Yes. The tantrums continued throughout the relationship. He was very controlling. If I was out with friends he would be upset that I was having fun without him. He ended up cheating on me and dumping me only to beg me back. He semi staked me for a couple of years. Had an online blog about what I did each day and tried to befriend my exes.
"It got so bad..."
Dated a guy for a few months. From the beginning though, he was just embarrassing. We had mutual friends, and he would spend full outings, parties, weekend trips voicing his disbelief that I would date him. Telling people how lucky he was in a self deprecating way that was gross, that he has "won the lotto" and I was "out of his league", no matter how many times I asked him to quit it as he did it every single time we were in public.
It got so bad that his best friend actually snapped and told him in the middle of a self deprecating rant how embarrassing it was and to look at how uncomfortable he was making me. That started a huge argument about "but she's a queen, I'm just treating her like one!". When I had the audacity to agree with his best friend, full cry melt down. In front of everyone. To the point where people left a paid wknd early because he made everyone so uncomfortable.
Broke up with him that wknd, the break up lasted for hours with me begging him to gtfo of my house while he cried and cried and cried about how he treats me so well, how could I do this to him. Then it turned to rage. Had to block him on everything when I started dating someone months later, a lot of friends blocked him as well when they found out he was stalking me (parking outside my home for hours, etc).
I was naive. And dumb. Looking back, I wish I had been aware enough to recognize emotional manipulation. If you're dating someone and they act like you're doing them a favour, don't date that person.
Do you have something to confess to George? Text "Secrets" or "" to +1 (310) 299-9390 to talk to him about it.
Raise your hands--who had an emo phase in the 2000s? I know I did, as did a lot of people around me. All of us heard “It's just a phase" from our parents at some point, but when you're a kid, life as we know it seems so permanent.
Of course, most of the time, it was “just a phase". And looking back, those phases are regrettable, to say the least. Here are some prime examples of that.
What was your biggest/most regrettable "It's not a phase, mom. It's my life." that, in fact, turned out to be just a phase and not your life?
The enthusiasm of a young person can lead to some unexpected changes that parents are just not ready for.
I was VERY into The Transformers when I was a wee lad in the 1980s. One day, I decided to change my name to the name of my favorite Autobot. My name was lame, and I wanted an awesome Transformer name. And I was VERY insistent that my parents only call me by my new name. Calling me by my 'old' name would cause a big fat tantrum on my part.
So for the better part of a week, my poor parents had to call me Wheeljack.
Very 2008.Ariana Grande Shrug GIFGiphy
My cat-ear phase. I wore cat ears every single day. Everywhere. I had like 20 pairs of them. Now everyone thinks I'm a furry.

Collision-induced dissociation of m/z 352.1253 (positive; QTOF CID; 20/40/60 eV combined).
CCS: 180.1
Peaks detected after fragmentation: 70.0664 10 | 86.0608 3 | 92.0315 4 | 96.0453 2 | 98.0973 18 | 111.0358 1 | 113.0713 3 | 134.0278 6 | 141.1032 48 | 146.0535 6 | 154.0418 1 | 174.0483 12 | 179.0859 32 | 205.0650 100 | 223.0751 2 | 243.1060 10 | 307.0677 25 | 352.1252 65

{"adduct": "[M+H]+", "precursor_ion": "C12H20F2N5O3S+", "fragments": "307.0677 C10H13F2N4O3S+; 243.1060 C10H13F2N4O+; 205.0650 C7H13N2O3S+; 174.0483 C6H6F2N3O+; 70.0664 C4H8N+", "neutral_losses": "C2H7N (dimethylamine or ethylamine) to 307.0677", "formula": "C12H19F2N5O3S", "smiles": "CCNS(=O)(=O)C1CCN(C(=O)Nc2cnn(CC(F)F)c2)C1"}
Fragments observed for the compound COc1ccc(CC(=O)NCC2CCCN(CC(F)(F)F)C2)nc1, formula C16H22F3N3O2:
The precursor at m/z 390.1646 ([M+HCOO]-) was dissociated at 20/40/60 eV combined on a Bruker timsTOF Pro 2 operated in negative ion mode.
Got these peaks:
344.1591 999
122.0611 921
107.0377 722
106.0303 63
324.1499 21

I find that very cute and wouldn't have thought you'd be furry. Even if you'd had cat mittens. I think my suspicions would have started if you moved a bit like a cat, displayed catlike grooming habits or got a cat mask.
Not gonna lie, that car sounds cool.
I went to a car show once as a teen, and the only newer car there was some chick's PT cruiser. It was hot glittery pink, and at the time I was obsessed. I insisted that one day I would have a hot pink car, with pink seats, pink dash, pink carpets, etc. I was pretty heavily goth at the time, so my parents just rolled their eyes.
These phases can often lead to some very strange fashion choices.
When I was a teenager (early 00s), I was waiting for my mother to pick me up and was wearing one of those sh!tty sports wristwatches. It was itching me so I took it off for a second, but then she arrived and because I was struggling to get it back on my wrist, I looped it around the equally sh!tty chain I had around my neck in a rush to get out the door.
My mom asked me about it in the car, and I told her this was my new style and I planned to wear it like that every day. She rolled her eyes.
I wore that watch on a chain around my neck every single day for 3 years or so. There are even professional family photos where I'm wearing it because I refused to take it off.
One day, the chain broke and I lost the watch. I was in high school at that point anyway and it was a major lady repellent, so... phase over.
Not everyone can be Eminem.slim shady eminem GIFGiphy
Baggy pants, being a rapper someday and being a professional skater.
When I was about 14 and Eminem was starting to blow up I bought myself a keyboard with a synthesizer. It cost like $200 which was all the money I had saved up. It finally came (this was way before amazon prime and such) and I tried rapping.
My sister told me "you're effing horrible" and I gave up right then and there.
This should be a sin.
I used to button the top buttons of polo shirts.